Integrating applications from multiple vendors, with data in multiple formats, possibly residing on a mixture of on-premise and cloud platforms, is no longer a complex problem. Integration has become easier, more economical and more flexible than it used to be.
(Editor note 27 Oct 2016: A better blog title would have been “Application Integration SHOULD no longer be a problem”. Unfortunately, for many organizations it still is. Most of the problems are avoidable though. Please read the follow up blog “The eight most common reasons integration projects fail“.)
The ease of integration means that the dominance of the integrated ERP software suite is coming to an end. Gone are the days that organizations had to buy all their application modules from the same vendor. They can now select and integrate best-of-breed applications and it is quite common to have, for example, CRM, eCommerce, PIM, WMS and Financial modules from multiple vendors, mixed with in-house developed applications.
A (simplified) view of history
The rise of integrated ERP suites started in the nineties when applications operated in silos. Integration solutions were still primitive and relied on data-duplication and batch synchronization processes.
Organizations that needed to integrate applications from multiple vendors developed their own ‘point-to-point’ solutions, which were typically hard-coded. It meant that an integration solution had to be redeveloped if the application at either end was upgraded. This became costly and unmanageable and resulted in organizations delaying their application upgrades. It also gave point-to-point integrations a bad name, although the problems were more caused by the hardcoded nature of the solutions, than by the fact they were point-to-point.
Around the late nineties service-based distributed systems started to become popular. Gartner recognized the trend and dubbed the term SOA (Service Oriented Architecture). The real momentum for SOA was created by Web Services around 2002, although not all SOA is based on web services. This was soon followed by ESB (Enterprise Service Bus) integration solutions, software that was meant to replace all direct point-to-point contact between applications on the bus, so that all communication would take place via the ESB. As it takes a while to setup the bus, ESB projects were typically hard to get from the ground.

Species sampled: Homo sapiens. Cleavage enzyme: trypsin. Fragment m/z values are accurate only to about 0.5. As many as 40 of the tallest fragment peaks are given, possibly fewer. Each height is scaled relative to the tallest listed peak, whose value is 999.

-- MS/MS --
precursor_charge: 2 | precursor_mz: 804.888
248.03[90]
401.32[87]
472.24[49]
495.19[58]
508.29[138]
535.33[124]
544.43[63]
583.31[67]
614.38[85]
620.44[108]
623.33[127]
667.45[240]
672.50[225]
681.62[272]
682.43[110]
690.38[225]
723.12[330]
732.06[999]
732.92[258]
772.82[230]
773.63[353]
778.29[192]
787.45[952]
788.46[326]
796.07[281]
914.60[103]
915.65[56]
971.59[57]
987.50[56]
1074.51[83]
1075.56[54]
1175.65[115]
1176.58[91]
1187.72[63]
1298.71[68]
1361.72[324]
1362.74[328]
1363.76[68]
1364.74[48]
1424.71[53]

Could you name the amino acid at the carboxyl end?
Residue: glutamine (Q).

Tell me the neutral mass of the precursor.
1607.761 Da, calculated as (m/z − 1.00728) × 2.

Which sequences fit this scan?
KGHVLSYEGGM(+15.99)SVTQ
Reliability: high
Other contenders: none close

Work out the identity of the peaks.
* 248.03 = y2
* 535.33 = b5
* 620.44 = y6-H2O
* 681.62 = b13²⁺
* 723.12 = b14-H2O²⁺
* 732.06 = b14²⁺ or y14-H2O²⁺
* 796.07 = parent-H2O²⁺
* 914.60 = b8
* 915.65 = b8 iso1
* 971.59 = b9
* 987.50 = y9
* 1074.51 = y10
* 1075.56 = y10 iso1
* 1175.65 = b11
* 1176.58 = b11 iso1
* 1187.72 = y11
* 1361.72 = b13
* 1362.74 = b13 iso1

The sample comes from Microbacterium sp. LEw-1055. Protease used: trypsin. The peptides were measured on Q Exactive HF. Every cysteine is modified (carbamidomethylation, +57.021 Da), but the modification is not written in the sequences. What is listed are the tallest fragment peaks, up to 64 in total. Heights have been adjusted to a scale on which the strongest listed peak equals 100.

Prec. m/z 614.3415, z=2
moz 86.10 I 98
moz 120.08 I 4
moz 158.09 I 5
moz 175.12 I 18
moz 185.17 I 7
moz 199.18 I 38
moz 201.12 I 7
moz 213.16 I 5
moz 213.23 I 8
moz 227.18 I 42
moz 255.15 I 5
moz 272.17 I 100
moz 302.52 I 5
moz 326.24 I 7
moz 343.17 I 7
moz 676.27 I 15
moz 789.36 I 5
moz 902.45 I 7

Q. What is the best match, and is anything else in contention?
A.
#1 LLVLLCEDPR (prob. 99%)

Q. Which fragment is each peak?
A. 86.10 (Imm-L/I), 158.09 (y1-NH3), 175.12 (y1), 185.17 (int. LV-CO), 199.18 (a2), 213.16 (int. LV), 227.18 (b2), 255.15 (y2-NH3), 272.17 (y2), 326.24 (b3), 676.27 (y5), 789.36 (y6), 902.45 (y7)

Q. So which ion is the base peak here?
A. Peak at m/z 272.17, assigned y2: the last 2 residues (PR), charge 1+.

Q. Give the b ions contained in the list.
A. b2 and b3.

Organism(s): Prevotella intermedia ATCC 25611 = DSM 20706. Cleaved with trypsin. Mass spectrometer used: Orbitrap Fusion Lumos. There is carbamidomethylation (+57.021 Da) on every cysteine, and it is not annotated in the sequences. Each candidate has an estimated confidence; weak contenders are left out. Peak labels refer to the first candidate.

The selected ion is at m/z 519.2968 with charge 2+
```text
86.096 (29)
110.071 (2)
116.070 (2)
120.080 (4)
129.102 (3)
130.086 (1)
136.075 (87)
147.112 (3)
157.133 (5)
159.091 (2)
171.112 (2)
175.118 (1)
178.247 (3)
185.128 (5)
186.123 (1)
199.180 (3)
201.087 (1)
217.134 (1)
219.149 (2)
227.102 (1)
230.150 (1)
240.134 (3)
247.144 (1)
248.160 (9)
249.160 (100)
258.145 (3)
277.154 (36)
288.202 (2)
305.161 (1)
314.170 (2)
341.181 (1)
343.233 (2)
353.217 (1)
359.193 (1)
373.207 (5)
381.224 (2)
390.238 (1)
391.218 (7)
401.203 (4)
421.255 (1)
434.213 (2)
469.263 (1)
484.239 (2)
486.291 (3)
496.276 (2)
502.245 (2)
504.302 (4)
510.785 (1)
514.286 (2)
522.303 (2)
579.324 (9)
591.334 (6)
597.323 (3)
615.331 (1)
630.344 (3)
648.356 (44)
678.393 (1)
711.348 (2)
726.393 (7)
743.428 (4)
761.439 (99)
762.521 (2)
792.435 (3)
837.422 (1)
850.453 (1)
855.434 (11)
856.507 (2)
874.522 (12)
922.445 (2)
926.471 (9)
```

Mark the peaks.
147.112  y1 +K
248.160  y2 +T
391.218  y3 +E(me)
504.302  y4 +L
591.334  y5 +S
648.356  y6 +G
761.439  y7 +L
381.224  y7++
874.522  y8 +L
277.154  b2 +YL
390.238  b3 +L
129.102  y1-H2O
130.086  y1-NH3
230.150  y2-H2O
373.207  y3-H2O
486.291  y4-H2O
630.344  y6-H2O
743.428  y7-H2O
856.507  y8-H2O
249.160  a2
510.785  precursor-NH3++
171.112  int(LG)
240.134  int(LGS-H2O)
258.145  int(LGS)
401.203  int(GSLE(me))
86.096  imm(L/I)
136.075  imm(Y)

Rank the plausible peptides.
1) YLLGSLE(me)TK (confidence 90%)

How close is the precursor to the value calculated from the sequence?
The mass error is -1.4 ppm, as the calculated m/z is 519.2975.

Initially ESB vendors were given (and happy to take?) credit for many of the advantages that SOA and Web services bring. Organizations even mistakenly believed that you needed an ESB to implement SOA and Web services and for a while the three technologies became almost synonymous.
Eventually Web services became very wide spread and organizations realized you didn’t need an ESB to implement them. ERP vendors, under pressure to open-up their applications, also embraced Web services and they became the most commonly used technology in vendor delivered APIs (Application Programming Interface). Nowadays most ERP vendors offer, at a minimum, APIs to support what Gartner refers to as a postmodern ERP technology strategy, where operational and administrative ERP strategies can be different.
The traditional ESB solutions have become too big and heavy to deal with the dynamic world of hybrid, cloud and on-premise systems. Organizations are gradually replacing their big, complex and expensive ESB systems with nimble, codeless and affordable Business Process Integration (BPI) platforms that can handle:
- Transportation — moving data between source and target.
- Transformation — mapping data between many different formats.
- Process Orchestration — sequential and conditional execution of process flow.
- Administration — auditing, error-handling, logging, security and system operations.
While it makes sense to avoid a patchwork of integration solutions and select a BPI platform with which you can create and manage multiple integration scenarios (e.g. Web services, Message services, XML, EDI, FTP, text, email, PDF, etcetera), there is no benefit to putting a bus in the middle at execution time.
The modern combination of cloud and on-premise systems requires a decentralized architecture and loosely coupled integrations. Point-to-point integrations are fine again.
Customer Examples – Best-of-Breed application integration
Eagle Systems, Inc. (ESI) a leader in intermodal transportation and container repair based in the USA, has recently implemented NetSuite Financials, a cloud-based solution, but will keep using its heavily customised ERP system to run its transportation management business. To synchronize and integrate the two disparate systems in this hybrid cloud environment, Eagle uses LANSA Composer and Web services. The solution
- Keeps the customer master and other key files in synch
- Posts tens of thousands of ERP invoices and credit notes to NetSuite, and
- Lets Eagle’s on premise ERP system interrogate its cloud-based instance of NetSuite in real time to check customer account balance
Eagle is also using LANSA Composer to automate EDI and other transactions with its partners and to streamline the individual process flows and FTP transmissions with its container maintenance customers. Read more about Eagle’s project
Green’s General Foods, based in Australia, produces and distributes food products, such as baking and pancake mixes, crackers, cereals and popcorn. Green’s previously had over 150 modifications to its ERP system, mostly related to hard-coded integration with a Warehouse Management System (WMS) and EDI solution from another vendor. The modifications made it hard to upgrade the ERP system. By moving the transformation, transportation and orchestration outside the ERP, Green’s could wind back its many ERP modifications while continuing to use best-of-breed WMS and EDI solutions. Since the integration solution is code-free, custom processing is now managed by a business analyst, rather than a developer. Read the Green’s Case Study